Contrary to popular perception, today's teenagers are actually growing up more slowly than their predecessors, with 18-year-olds now behaving like 15-year-olds of yesteryears, suggests new research.Read also:Friends can make your marital conflict less stressful
- The findings suggest that today's teenagers are taking longer to engage in adult activities such as drinking alcohol, working, driving, or having sex.
- The developmental trajectory of adolescence has slowed, with teenagers growing up more slowly than they used to," explained Expert.
- "In terms of adult activities, 18-year-olds now look like 15-year-olds once did,"Expert said.
- The researchers examined how often teenagers engaged in activities that adults do and that children do not.
- Including dating, working for pay, going out without parents, driving and having sex.
- They analysed seven large surveys of 8.3 million 13- to 19-year-olds between 1976 and 2016.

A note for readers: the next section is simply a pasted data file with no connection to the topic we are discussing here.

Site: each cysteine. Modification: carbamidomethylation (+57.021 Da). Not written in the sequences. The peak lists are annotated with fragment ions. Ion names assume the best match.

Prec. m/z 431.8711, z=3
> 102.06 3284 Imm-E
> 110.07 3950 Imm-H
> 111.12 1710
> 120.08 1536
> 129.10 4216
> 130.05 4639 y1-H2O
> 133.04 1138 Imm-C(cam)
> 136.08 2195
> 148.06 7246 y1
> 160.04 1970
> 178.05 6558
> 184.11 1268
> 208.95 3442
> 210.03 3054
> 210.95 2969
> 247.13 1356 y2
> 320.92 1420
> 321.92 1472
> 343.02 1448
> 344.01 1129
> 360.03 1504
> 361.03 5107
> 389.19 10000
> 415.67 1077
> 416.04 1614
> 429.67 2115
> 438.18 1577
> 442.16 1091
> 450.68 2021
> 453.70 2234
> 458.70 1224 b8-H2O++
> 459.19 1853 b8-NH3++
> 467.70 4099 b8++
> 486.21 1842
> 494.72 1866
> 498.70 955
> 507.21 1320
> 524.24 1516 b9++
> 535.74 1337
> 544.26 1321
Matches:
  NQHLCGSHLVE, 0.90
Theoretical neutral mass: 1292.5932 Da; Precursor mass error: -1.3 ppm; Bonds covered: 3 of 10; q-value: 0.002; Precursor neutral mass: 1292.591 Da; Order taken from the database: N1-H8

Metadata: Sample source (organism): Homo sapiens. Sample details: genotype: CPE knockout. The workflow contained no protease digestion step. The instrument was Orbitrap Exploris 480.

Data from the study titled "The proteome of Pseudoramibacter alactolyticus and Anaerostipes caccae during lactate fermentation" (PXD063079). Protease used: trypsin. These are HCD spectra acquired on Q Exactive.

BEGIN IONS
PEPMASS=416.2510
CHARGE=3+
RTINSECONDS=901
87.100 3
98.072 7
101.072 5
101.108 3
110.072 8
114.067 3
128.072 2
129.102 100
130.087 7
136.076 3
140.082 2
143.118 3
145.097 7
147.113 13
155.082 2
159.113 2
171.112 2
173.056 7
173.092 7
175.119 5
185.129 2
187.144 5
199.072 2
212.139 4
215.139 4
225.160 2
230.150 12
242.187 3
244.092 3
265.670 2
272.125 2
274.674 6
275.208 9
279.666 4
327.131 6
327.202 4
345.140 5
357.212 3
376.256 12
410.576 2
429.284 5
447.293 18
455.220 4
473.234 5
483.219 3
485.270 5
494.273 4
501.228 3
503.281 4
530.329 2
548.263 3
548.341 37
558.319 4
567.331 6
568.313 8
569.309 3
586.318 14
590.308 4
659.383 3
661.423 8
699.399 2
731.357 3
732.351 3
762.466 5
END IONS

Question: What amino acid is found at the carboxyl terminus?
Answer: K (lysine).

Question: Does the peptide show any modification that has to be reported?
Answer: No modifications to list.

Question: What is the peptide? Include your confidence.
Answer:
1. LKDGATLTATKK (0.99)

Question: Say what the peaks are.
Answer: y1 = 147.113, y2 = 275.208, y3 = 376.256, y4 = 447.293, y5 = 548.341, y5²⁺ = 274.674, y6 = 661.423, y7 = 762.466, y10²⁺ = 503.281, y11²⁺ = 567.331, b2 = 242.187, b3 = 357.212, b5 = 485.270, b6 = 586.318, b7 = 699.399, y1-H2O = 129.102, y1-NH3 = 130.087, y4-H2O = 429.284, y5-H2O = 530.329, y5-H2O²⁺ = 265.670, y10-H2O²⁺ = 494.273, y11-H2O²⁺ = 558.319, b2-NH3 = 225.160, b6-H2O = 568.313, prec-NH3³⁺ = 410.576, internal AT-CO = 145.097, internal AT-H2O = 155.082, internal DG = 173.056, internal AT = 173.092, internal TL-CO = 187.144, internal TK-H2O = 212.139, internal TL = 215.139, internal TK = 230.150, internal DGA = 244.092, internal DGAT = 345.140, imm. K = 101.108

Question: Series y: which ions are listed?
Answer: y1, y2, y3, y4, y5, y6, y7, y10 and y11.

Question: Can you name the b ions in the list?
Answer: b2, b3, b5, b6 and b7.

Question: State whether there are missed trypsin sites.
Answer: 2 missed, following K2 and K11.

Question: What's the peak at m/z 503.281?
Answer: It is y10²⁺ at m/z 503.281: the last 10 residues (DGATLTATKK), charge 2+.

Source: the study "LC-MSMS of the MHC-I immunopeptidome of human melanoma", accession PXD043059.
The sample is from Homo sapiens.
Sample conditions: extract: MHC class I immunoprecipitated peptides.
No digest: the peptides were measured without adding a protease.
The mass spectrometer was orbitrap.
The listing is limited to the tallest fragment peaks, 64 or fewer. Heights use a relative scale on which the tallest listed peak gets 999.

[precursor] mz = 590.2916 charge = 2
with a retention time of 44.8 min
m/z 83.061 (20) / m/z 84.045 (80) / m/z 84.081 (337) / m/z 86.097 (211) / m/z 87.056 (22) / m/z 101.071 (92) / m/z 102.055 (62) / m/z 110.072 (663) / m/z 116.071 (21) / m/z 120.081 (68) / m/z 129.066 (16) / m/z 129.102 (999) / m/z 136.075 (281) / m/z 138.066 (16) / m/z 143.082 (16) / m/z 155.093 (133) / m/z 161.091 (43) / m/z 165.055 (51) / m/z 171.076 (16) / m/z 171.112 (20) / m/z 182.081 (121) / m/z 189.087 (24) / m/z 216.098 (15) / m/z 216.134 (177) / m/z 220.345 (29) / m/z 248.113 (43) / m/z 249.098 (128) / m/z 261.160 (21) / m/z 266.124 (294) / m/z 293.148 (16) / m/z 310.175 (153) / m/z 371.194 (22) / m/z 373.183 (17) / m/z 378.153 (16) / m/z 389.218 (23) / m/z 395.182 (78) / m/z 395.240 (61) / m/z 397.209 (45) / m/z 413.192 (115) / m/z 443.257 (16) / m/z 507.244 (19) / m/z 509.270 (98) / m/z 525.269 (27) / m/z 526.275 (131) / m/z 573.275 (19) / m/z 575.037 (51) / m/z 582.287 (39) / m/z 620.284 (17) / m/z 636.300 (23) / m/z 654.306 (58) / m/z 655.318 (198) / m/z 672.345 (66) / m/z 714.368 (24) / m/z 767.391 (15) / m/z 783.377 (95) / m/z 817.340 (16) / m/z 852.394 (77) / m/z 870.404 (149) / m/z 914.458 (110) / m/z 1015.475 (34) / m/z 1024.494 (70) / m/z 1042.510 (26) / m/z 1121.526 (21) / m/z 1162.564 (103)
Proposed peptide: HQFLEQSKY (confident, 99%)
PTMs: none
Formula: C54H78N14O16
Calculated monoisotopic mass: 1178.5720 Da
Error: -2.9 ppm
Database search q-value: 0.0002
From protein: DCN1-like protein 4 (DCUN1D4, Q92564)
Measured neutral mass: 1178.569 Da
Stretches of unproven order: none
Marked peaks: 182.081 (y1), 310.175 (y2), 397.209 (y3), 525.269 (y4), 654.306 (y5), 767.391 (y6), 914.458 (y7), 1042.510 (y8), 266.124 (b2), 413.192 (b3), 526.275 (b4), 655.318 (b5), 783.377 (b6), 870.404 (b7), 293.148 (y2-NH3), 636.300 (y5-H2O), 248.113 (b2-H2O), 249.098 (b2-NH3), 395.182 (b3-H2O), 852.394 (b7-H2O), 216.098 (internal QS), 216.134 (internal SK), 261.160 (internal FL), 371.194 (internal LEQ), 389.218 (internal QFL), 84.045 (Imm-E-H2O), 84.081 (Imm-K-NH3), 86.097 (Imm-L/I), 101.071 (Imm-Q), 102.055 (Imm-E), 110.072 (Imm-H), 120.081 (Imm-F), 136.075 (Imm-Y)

- The surveys were nationally representative, reflecting the population of US teenagers in terms of gender, race/ethnicity, socioeconomic status and geographic region.
- In the surveys, teenagers were asked how they used their time, including their engagement in one or more adult activities.
- Allowing researchers to compare teens in the 2010s to teenagers in the 2000s, 1990s, 1980s and 1970s.
- The study found that today's adolescents are less likely than their predecessors to take part in activities typically undertaken by adults.
- The researchers also examined how changes in family size, life expectancy, education.
- And the economy may have influenced the speed at which teenagers take on adult activities.
- The trend toward engaging in fewer adult activities cannot be explained by time spent on homework or extracurricular activities.
- Because time doing those activities decreased among eighth and tenth graders and was steady among twelfth graders and college students, the researchers said.
- The decline may be linked to the time teenagers spend online, which increased markedly, the authors noted.